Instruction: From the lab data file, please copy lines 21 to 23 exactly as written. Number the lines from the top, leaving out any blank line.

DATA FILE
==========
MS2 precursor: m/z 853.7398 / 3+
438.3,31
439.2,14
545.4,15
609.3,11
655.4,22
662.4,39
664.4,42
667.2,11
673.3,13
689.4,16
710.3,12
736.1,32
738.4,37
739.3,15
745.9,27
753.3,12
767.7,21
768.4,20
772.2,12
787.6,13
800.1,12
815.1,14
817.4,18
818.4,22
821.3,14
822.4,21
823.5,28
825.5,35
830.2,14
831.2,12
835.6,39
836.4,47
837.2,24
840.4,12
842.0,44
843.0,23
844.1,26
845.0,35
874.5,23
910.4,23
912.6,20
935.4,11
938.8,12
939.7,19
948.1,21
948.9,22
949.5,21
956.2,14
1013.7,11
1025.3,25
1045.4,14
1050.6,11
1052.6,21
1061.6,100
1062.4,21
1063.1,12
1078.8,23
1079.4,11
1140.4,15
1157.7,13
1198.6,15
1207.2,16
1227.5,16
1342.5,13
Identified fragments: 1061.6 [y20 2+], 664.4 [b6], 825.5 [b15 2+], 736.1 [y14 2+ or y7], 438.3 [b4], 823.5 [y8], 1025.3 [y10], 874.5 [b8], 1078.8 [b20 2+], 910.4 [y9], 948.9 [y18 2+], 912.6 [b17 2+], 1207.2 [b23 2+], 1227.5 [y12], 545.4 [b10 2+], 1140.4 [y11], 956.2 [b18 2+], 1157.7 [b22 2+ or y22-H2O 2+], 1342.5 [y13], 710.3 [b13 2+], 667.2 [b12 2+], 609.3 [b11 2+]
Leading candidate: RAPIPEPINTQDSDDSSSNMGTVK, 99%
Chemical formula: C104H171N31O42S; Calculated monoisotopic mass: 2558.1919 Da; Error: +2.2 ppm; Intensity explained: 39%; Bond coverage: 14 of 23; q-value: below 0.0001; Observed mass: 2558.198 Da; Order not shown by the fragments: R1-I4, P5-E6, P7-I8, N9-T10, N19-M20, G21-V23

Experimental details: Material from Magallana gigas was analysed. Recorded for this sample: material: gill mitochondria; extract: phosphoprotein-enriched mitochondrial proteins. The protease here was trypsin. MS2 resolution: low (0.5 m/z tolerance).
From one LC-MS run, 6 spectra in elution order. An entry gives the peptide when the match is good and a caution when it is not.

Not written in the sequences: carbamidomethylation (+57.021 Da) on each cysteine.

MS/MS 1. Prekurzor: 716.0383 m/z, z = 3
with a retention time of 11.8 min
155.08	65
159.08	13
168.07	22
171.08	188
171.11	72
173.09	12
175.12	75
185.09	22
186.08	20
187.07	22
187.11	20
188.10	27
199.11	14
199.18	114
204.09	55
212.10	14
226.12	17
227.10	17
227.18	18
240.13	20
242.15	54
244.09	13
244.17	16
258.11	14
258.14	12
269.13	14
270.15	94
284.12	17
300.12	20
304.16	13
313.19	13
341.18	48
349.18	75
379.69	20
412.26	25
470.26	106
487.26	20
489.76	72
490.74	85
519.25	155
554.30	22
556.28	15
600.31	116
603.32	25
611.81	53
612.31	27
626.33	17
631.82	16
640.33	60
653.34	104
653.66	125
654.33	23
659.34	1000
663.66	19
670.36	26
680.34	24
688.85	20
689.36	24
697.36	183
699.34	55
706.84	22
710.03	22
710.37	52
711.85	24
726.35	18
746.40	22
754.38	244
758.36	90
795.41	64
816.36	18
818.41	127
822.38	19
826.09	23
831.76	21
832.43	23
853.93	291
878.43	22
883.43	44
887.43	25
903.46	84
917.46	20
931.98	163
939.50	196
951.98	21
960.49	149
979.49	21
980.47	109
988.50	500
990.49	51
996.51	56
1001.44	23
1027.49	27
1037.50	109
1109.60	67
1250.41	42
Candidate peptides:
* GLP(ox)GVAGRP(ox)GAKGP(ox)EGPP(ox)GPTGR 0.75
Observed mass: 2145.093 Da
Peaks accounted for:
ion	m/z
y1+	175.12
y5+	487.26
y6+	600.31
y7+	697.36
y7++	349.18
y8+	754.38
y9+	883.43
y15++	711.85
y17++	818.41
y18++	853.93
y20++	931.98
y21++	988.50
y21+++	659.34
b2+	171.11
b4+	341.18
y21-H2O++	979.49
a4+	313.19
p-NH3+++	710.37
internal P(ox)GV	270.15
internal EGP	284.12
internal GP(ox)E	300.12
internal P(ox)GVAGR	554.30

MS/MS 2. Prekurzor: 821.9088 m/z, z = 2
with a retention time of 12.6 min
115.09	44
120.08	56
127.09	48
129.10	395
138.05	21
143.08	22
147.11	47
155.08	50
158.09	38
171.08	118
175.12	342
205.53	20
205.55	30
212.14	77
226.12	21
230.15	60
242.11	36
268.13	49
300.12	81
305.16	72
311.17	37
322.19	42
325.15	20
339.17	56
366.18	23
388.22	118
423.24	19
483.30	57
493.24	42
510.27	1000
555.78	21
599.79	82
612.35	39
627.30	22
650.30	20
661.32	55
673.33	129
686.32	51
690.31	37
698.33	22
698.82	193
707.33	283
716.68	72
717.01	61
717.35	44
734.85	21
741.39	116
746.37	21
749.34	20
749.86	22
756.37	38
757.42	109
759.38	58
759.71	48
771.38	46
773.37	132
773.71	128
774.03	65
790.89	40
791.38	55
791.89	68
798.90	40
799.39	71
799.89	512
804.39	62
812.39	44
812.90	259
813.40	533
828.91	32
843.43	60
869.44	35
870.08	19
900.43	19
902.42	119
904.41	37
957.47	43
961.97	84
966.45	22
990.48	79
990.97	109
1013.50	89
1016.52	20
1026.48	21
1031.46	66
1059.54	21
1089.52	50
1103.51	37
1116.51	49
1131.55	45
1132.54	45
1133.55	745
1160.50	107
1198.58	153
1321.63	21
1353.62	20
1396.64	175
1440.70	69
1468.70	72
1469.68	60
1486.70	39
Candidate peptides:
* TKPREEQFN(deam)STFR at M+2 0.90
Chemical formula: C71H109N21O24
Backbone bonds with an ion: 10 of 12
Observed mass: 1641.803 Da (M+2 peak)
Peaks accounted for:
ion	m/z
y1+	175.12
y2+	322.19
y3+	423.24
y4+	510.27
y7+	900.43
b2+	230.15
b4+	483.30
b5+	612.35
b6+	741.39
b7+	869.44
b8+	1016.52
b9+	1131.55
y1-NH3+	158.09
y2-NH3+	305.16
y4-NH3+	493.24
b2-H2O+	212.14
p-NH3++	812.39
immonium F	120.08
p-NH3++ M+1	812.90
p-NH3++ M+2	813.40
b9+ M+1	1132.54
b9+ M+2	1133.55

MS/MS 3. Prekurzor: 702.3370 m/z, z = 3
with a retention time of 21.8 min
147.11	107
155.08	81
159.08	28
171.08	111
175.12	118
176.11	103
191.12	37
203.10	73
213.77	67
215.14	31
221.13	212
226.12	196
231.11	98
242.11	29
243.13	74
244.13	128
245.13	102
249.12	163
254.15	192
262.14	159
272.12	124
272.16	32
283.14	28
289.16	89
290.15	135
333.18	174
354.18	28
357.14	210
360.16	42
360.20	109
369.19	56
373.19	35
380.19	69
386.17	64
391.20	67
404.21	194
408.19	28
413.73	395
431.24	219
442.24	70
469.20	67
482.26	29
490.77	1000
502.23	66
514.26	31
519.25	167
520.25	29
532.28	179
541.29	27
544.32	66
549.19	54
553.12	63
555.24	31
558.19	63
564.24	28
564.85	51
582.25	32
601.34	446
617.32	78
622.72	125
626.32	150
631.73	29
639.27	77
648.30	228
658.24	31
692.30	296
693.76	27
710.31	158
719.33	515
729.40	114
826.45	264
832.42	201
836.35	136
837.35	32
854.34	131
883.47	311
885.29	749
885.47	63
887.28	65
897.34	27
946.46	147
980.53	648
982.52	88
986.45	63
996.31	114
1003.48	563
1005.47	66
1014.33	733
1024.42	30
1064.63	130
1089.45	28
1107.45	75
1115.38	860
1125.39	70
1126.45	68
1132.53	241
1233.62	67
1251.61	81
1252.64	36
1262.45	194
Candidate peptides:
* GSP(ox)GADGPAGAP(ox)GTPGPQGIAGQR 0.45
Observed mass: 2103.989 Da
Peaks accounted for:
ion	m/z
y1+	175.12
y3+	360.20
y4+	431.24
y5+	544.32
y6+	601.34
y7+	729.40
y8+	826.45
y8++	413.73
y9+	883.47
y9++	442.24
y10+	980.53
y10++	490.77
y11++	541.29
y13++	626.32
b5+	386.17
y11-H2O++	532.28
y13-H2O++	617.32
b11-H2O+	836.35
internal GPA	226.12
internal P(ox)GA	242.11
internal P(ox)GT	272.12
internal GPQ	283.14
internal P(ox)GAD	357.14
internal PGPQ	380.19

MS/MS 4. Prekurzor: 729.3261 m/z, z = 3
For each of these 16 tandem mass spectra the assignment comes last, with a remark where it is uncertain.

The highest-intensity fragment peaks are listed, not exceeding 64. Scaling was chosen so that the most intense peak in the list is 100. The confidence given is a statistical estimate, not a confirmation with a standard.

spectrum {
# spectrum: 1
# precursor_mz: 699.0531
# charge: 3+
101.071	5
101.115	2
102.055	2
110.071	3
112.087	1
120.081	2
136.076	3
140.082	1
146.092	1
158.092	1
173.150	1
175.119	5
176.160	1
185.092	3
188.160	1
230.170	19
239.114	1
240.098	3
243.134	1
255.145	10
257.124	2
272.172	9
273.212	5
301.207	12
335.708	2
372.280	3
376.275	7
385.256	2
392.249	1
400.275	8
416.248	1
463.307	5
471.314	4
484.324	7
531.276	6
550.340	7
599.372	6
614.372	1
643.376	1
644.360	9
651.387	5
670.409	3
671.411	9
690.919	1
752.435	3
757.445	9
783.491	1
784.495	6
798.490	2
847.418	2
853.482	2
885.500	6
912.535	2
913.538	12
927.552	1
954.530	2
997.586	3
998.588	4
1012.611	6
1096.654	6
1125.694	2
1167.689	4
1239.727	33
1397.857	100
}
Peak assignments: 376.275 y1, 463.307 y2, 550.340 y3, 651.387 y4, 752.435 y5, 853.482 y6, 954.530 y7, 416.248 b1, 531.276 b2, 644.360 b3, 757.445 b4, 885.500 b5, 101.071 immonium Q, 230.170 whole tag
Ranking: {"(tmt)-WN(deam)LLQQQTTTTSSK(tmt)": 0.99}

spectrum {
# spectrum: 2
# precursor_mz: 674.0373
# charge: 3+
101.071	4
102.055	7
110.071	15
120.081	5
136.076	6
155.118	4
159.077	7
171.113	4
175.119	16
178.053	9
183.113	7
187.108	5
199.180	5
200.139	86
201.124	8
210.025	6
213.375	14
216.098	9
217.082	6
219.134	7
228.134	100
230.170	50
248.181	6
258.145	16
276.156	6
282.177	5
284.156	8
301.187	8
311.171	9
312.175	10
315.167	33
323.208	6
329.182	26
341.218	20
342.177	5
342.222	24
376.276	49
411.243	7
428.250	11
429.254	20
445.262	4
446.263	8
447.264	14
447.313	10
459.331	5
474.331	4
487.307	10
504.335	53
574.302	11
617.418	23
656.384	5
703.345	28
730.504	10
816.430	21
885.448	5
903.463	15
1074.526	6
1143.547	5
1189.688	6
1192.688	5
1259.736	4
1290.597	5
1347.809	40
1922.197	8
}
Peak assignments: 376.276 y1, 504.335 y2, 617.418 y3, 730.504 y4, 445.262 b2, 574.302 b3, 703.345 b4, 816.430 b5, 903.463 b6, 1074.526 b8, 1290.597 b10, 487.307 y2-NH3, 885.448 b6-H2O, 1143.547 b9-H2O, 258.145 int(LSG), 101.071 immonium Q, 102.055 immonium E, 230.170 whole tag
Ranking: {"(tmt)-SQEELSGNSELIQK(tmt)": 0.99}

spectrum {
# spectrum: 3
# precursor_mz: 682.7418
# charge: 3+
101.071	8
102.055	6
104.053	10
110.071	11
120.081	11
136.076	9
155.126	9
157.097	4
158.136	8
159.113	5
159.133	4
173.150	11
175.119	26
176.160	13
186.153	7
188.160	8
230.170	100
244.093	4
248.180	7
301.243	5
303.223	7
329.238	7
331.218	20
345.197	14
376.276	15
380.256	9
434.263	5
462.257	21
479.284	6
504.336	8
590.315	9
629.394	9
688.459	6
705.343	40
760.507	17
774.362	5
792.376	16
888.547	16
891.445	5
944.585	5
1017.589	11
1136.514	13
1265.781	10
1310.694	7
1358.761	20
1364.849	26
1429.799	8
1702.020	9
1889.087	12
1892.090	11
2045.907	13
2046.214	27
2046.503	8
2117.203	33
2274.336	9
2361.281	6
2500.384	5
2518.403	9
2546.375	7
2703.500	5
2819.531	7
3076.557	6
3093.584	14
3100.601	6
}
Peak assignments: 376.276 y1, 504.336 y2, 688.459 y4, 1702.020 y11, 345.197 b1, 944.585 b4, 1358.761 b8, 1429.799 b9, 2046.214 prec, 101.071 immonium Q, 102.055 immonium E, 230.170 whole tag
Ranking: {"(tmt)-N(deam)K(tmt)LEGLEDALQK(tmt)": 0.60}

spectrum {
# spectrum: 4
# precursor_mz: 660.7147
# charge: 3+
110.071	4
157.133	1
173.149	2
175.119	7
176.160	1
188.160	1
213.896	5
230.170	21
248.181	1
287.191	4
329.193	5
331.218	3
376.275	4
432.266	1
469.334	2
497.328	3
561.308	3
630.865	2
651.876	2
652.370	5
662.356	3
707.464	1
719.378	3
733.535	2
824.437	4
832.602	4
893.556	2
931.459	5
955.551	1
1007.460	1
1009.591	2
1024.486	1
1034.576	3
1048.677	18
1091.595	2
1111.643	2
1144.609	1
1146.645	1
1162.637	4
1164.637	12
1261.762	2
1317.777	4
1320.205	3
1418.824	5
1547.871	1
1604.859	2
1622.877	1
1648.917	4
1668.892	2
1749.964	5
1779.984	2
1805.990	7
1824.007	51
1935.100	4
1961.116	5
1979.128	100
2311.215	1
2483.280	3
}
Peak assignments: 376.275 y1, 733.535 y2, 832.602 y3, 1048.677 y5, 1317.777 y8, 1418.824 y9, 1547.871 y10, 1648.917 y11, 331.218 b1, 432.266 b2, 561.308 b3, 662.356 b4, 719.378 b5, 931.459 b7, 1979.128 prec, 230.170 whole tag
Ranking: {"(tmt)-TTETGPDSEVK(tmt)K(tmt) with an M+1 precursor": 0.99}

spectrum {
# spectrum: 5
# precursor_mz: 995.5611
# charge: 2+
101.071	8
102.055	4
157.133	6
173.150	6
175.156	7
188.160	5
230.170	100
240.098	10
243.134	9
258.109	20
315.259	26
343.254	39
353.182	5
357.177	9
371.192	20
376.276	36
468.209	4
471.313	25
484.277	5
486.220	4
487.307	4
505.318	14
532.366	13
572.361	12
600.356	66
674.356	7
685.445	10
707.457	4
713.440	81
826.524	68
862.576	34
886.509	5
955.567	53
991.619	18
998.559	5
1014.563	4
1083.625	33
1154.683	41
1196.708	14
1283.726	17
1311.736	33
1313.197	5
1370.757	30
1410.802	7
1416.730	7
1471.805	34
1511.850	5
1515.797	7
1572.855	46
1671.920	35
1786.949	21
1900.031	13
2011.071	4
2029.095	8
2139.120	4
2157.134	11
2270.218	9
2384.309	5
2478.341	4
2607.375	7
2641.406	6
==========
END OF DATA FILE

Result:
787.6,13
800.1,12
815.1,14